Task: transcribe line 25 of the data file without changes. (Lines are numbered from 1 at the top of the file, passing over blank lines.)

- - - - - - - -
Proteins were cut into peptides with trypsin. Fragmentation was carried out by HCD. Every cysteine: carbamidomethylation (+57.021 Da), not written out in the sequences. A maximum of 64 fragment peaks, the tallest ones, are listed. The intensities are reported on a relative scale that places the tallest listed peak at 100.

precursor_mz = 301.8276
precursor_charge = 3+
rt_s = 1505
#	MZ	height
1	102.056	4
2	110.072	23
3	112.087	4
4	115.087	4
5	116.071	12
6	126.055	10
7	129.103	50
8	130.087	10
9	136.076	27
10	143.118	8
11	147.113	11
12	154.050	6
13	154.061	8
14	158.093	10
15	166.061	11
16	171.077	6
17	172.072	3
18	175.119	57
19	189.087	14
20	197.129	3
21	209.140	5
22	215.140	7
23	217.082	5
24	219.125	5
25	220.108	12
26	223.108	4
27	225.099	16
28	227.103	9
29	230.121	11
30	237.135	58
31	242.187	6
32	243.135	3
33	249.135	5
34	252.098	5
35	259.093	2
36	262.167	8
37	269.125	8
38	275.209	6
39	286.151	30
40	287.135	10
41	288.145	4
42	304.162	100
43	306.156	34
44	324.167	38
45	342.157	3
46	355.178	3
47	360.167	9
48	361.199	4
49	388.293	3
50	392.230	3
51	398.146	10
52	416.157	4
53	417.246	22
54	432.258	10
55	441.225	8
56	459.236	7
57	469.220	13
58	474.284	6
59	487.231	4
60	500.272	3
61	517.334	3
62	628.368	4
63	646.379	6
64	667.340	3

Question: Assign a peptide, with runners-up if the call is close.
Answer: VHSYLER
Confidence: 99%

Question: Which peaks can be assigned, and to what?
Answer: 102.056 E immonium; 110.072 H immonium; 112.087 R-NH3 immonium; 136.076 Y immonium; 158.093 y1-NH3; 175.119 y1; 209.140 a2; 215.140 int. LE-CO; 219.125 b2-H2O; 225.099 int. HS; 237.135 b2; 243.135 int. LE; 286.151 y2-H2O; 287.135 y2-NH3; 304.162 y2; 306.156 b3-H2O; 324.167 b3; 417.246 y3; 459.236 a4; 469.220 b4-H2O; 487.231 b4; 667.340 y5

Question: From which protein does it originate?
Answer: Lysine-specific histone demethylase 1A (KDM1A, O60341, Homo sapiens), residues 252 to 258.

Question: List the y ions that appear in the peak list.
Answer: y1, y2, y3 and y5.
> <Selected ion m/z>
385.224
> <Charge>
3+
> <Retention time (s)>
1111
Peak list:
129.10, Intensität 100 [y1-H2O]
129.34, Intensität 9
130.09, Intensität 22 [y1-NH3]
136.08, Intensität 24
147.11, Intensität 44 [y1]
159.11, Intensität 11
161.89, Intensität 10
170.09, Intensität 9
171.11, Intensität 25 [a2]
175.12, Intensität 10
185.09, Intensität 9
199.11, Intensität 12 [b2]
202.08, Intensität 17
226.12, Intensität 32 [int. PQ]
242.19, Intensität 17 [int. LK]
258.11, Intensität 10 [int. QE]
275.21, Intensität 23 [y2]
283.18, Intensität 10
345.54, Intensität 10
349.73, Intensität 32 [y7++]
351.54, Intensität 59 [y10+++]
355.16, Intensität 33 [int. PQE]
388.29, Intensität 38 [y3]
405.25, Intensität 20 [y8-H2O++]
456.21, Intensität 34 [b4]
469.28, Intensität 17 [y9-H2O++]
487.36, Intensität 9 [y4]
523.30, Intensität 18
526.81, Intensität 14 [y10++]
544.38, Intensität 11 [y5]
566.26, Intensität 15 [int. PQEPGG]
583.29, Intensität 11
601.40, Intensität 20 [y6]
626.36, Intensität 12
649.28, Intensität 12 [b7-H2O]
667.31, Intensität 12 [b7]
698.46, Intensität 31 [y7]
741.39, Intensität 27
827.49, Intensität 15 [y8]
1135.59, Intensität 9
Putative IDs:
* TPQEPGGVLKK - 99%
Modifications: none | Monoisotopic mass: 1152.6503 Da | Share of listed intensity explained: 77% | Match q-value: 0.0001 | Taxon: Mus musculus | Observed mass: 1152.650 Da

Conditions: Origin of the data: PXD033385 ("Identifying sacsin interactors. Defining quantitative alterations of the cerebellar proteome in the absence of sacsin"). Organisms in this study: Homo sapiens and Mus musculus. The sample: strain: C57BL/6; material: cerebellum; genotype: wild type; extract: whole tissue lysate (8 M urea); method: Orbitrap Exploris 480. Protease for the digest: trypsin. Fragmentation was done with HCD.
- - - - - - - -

20	197.129	3